Haverford Township PD Deletes Facebook Replies Critical of Its Actions in Violation of Posters’ First Amendment Rights

On April 1, 2016, the Haverford Township Police Department deleted Facebook replies critical of their Facebook post from March 31, 2016; thereby, violating all the Facebook responders’ First Amendment rights.

The issue began on March 31, 2016 at approximately 7:56 PM, when the Haverford Township PD posted to its Facebook account the following:

At approximately 1221 hrs today. HTPD received a report of a suspect removing what appeared to be an Ak-47 Assault rifle from a vehicle and walking in between houses in the 300 Block of Manoa Rd. Numerous police units responded to the area. Manoa Rd. was closed to vehicular and pedestrian traffic while officers began to tactically search the area for the subject. The investigation revealed that the subject described by witnesses had entered a home with the rifle. Police were able to make contact with several subjects inside of the resident and they were all ordered out of the home and secured by police. One of the subjects admitted to removing his Air-Soft AK-47 replica rifle from his vehicle and entering his home. The residence was searched and police located the described Air-Soft rifle. During the incident local schools and daycare facilities were notified and advised to shelter in place until the incident was under control. Police cleared the scene and the schools were notified of the all clear at 1310 hrs. Charges pending upon completion of the investigation.

Since, the post was subsequently deleted from the Haverford Township PD’s Facebook page, a screenshot of the original posting is here:


While there are numerous civil rights violations committed by the Havertown Township PD in relation to its unlawful search, seizure, and defamatory comments, those issues are beyond the scope of this article. Rather, it is the Haverford Township PD’s conduct thereafter that is the focus of this article.

After posting this, numerous people (believed to be over 100 individuals) began posting comments critical of the departments handling of this matter. Many of the comments correctly stated that the PD lacked any reasonable suspicion, let alone probable cause, that a crime had occurred, as the Pennsylvania Supreme Court has consistently held that merely seeing an individual with a firearm is not reasonable suspicion of a crime, as firearms can be lawfully possessed in the Commonwealth. If the law supported that reasonable suspicion could be established by the mere fact that particular conduct could be either lawful or unlawful depending on the circumstances, then every person driving a car could be stopped to merely inquire of whether the individual has a drivers license, proof of registration and proof of insurance.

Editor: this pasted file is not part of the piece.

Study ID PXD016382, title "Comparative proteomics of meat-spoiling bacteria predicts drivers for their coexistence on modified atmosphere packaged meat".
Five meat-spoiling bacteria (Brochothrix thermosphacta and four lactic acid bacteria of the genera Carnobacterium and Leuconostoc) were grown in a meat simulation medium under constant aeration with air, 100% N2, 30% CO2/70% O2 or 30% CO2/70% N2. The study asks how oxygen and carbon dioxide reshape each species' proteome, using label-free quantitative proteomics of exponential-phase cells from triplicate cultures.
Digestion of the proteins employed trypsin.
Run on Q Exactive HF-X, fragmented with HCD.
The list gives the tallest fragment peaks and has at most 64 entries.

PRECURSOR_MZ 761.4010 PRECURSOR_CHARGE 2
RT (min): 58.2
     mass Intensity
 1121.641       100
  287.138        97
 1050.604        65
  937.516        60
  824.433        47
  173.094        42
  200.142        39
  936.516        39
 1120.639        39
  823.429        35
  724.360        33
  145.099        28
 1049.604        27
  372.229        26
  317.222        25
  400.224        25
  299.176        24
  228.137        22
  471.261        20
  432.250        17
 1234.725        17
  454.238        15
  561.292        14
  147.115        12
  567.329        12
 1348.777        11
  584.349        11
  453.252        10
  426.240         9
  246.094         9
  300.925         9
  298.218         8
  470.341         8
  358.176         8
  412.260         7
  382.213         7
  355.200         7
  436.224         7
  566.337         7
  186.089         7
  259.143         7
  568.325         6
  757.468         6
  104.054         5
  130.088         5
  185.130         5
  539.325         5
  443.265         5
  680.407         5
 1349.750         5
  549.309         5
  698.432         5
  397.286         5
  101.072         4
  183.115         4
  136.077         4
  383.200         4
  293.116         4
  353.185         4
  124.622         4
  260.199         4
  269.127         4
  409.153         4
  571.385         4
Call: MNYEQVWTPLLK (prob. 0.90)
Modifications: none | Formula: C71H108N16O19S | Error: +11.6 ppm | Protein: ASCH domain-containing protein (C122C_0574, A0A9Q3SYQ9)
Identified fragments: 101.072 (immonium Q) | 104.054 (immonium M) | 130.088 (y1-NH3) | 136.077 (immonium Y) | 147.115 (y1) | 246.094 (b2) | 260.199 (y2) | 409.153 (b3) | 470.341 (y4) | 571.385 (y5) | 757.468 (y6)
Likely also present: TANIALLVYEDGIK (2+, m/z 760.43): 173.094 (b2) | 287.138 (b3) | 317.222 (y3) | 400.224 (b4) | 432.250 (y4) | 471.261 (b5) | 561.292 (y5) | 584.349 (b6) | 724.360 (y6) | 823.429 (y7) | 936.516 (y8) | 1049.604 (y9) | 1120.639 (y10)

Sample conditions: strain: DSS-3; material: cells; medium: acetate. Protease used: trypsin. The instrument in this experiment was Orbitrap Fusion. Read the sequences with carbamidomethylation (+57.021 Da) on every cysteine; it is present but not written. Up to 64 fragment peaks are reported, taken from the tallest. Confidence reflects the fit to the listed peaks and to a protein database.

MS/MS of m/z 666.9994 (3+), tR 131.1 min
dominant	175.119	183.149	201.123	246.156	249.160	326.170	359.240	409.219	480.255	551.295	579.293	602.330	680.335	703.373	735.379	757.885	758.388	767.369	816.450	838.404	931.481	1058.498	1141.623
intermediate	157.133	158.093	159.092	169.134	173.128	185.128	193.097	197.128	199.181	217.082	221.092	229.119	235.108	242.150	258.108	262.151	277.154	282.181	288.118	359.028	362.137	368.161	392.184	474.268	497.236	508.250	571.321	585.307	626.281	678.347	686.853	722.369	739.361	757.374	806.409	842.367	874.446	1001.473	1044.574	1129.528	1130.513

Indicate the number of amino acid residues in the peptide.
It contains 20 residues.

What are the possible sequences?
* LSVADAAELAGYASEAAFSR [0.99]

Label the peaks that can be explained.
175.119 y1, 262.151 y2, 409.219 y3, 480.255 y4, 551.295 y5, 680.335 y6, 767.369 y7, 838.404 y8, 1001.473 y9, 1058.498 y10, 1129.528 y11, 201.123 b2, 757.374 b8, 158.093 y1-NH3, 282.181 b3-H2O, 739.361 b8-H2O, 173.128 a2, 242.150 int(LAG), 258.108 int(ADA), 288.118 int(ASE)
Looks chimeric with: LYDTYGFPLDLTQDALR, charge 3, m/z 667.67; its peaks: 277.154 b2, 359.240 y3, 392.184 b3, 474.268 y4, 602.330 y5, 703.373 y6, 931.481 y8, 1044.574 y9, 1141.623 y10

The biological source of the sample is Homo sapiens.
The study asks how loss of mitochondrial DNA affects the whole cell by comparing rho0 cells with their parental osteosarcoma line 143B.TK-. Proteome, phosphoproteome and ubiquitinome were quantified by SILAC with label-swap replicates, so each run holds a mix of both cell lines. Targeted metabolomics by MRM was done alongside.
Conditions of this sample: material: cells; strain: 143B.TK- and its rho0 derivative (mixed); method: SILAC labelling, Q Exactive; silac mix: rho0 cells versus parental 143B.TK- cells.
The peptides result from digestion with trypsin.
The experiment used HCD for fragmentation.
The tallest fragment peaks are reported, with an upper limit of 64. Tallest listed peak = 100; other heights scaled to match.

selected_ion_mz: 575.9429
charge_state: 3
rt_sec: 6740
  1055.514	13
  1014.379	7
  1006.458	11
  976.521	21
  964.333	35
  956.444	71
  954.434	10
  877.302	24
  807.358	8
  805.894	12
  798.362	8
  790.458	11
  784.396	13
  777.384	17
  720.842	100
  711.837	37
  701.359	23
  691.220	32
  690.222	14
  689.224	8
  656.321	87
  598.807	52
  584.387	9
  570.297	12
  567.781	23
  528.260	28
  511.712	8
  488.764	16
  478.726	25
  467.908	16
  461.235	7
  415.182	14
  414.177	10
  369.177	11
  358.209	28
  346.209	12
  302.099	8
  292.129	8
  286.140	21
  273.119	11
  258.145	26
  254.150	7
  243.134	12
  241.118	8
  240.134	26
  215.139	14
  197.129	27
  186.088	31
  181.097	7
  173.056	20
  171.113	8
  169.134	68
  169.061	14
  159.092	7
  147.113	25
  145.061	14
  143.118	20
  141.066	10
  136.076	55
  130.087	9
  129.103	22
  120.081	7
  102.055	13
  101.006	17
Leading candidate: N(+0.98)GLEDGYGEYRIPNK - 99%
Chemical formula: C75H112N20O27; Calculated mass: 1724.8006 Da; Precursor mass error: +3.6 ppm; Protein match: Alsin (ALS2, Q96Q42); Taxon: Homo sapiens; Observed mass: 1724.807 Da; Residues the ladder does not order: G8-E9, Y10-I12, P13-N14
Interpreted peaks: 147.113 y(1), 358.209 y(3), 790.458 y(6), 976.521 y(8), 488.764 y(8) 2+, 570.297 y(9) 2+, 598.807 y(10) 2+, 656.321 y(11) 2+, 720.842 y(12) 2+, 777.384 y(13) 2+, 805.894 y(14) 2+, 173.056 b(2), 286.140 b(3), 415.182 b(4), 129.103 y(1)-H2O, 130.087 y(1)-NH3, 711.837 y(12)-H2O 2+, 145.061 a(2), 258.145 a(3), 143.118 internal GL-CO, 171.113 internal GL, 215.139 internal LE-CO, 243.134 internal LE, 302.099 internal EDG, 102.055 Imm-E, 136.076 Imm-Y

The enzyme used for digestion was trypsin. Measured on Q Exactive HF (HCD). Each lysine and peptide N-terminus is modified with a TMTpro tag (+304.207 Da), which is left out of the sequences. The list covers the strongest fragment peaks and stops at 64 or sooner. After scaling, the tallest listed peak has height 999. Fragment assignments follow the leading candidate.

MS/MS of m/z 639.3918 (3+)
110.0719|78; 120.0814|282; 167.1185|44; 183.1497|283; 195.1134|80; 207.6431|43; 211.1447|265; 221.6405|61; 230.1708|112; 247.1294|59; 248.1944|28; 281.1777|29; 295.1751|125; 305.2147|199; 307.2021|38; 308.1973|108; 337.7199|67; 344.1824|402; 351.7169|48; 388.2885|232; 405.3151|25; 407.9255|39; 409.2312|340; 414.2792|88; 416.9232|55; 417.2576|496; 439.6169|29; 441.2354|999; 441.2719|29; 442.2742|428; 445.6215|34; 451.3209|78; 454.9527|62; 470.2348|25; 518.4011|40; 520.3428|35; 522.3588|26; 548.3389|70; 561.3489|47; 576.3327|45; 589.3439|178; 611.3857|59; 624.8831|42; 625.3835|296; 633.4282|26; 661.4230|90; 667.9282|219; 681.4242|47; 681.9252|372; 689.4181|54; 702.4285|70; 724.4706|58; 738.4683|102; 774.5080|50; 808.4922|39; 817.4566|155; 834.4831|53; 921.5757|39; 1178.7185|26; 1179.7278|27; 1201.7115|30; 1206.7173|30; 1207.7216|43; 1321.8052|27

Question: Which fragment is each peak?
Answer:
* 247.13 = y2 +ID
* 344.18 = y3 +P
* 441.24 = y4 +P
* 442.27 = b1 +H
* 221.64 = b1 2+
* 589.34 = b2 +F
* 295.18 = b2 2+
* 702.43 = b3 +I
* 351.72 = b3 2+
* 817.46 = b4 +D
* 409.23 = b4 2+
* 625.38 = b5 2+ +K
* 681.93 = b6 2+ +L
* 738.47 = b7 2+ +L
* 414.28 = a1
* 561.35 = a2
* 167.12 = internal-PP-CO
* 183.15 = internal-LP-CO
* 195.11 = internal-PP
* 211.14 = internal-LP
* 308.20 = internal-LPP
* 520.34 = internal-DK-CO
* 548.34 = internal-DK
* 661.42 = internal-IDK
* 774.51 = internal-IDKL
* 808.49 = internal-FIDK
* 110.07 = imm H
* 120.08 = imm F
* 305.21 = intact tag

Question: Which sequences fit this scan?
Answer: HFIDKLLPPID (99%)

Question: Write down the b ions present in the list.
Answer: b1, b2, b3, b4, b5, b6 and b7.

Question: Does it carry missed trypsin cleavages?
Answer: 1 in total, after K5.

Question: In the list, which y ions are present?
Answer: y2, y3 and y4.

In response, on March 31, 2016, at approximately 8:26 PM, the Haverford Township PD posted:

This information was posted in an effort to inform the local residents who were concerned about the police activity. This is not a forum for debate whether or not to charges are appropriate or not. The investigation is continuing.

Since, this post was also subsequently deleted from the Haverford Township PD’s Facebook page, a screenshot of the original posting is here:



After numerous people posted comments critical of the Department’s conduct and posting, as well as the fact that deletion of the posts would be a violation of the posters’ First Amendment rights, at approximately 3:41 PM on April 1, 2016, the Department deleted the all the comments and thereafter the post.

It seems clear that the PD has not only failed to train its officers on the Second and Fourth Amendments to the U.S. Constitution, but also, the First Amendment. Obviously, it has also failed to train its officers on the PA Constitution. Regardless, the taxpayers of Haverford Township will be able to thank the Department when the civil rights deprivation lawsuits are filed and judgments entered. The Honolulu Police Department found out how costly it can be to delete Facebook posts in 2014, when it ended up paying an out-of-court settlement to the poster whose posts were deleted and a $31,610.56 attorney fee awarded.

BUT, there is a silver lining  to this matter. I became aware yesterday that another police department became aware of this situation and utilized it as a training opportunity for its officers on “what NOT to do.” The training apparently involved emphasis on the First, Second and Fourth Amendments to the U.S. Constitution, as well as, their PA constitutional counterparts, in relation to the overall scenario portrayed in the original post by the Haverford Township PD.  As always, we stand in support of that PD and offer to provide additional training on the firearms laws and constitutional provisions of this Commonwealth to any department interested.

9 thoughts on “Haverford Township PD Deletes Facebook Replies Critical of Its Actions in Violation of Posters’ First Amendment Rights

  1. What gave the police the right to search the residence without a warrant ? Public safety exception or exigent circumstance do not apply to a guess when it’s not a hot or in progress situation. Furthermore, what is unlawful about taking an airsoft rifle from your car to your home. People call in ridiculous stuff all the time, snd seasoned officers know that.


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